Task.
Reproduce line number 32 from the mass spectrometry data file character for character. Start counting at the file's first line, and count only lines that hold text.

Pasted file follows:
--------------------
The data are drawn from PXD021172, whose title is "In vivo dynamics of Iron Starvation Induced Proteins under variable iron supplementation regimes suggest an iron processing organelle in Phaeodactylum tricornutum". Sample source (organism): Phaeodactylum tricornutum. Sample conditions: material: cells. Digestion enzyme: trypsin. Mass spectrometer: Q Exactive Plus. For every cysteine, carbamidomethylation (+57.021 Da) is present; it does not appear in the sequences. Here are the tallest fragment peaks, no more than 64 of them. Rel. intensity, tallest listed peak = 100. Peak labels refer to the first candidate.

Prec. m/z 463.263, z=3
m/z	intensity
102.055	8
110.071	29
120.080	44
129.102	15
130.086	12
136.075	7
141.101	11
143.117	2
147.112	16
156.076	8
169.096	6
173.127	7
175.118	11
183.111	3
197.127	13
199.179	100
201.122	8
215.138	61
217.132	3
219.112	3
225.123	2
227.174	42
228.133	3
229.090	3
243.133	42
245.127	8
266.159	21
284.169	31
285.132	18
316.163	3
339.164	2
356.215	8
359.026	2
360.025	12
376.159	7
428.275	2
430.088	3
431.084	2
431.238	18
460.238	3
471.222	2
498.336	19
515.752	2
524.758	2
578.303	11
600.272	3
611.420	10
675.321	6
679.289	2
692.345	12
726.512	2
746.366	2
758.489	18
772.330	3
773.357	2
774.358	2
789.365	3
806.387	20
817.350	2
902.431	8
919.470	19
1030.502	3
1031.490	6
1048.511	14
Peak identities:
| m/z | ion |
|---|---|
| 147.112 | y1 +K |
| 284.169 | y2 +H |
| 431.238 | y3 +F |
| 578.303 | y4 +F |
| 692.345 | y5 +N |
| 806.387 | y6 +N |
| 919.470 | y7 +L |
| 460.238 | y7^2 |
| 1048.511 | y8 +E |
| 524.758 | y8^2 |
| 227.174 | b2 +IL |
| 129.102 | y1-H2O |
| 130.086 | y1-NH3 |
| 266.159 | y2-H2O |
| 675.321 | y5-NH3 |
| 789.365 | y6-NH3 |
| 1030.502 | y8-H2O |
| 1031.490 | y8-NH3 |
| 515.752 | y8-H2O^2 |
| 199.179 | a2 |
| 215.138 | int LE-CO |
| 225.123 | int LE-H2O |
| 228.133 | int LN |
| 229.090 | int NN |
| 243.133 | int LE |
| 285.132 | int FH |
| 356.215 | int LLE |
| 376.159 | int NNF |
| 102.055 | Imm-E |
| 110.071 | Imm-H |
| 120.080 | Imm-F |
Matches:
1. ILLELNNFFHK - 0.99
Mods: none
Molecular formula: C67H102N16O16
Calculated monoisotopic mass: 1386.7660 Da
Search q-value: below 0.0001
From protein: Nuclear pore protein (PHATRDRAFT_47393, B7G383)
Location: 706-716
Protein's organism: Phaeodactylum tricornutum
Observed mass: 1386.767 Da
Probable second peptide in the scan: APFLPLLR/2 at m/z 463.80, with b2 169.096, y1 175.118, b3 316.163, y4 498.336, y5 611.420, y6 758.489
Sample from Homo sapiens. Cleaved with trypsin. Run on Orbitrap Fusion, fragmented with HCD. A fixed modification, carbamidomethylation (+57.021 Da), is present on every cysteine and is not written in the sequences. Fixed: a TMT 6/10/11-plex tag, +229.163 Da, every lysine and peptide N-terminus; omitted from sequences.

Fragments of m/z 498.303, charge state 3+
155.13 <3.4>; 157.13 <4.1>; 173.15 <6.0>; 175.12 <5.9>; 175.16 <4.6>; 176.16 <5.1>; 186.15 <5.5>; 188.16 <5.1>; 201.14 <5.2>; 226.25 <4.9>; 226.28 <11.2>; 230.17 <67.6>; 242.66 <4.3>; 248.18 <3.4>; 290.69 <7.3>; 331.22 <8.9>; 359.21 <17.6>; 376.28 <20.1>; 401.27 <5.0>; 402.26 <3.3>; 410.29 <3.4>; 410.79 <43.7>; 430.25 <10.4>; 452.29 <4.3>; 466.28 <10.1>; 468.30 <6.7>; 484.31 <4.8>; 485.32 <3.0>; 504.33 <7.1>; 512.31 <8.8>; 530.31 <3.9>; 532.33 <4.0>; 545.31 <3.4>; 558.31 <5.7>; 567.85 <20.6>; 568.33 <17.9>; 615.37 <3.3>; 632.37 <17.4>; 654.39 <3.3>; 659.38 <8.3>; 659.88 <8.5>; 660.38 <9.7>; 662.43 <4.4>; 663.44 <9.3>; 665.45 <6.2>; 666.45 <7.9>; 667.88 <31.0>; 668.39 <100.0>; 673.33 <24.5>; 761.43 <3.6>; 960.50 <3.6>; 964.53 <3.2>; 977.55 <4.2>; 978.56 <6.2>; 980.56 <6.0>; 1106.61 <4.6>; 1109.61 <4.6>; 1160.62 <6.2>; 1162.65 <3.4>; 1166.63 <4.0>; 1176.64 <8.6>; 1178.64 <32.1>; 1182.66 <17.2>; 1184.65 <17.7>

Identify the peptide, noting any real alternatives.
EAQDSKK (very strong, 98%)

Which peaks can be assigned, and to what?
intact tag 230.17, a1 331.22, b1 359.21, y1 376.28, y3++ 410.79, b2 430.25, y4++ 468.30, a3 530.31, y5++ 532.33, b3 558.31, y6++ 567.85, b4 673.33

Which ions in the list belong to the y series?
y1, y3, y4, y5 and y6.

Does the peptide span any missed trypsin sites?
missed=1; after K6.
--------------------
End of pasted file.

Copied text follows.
285.132	18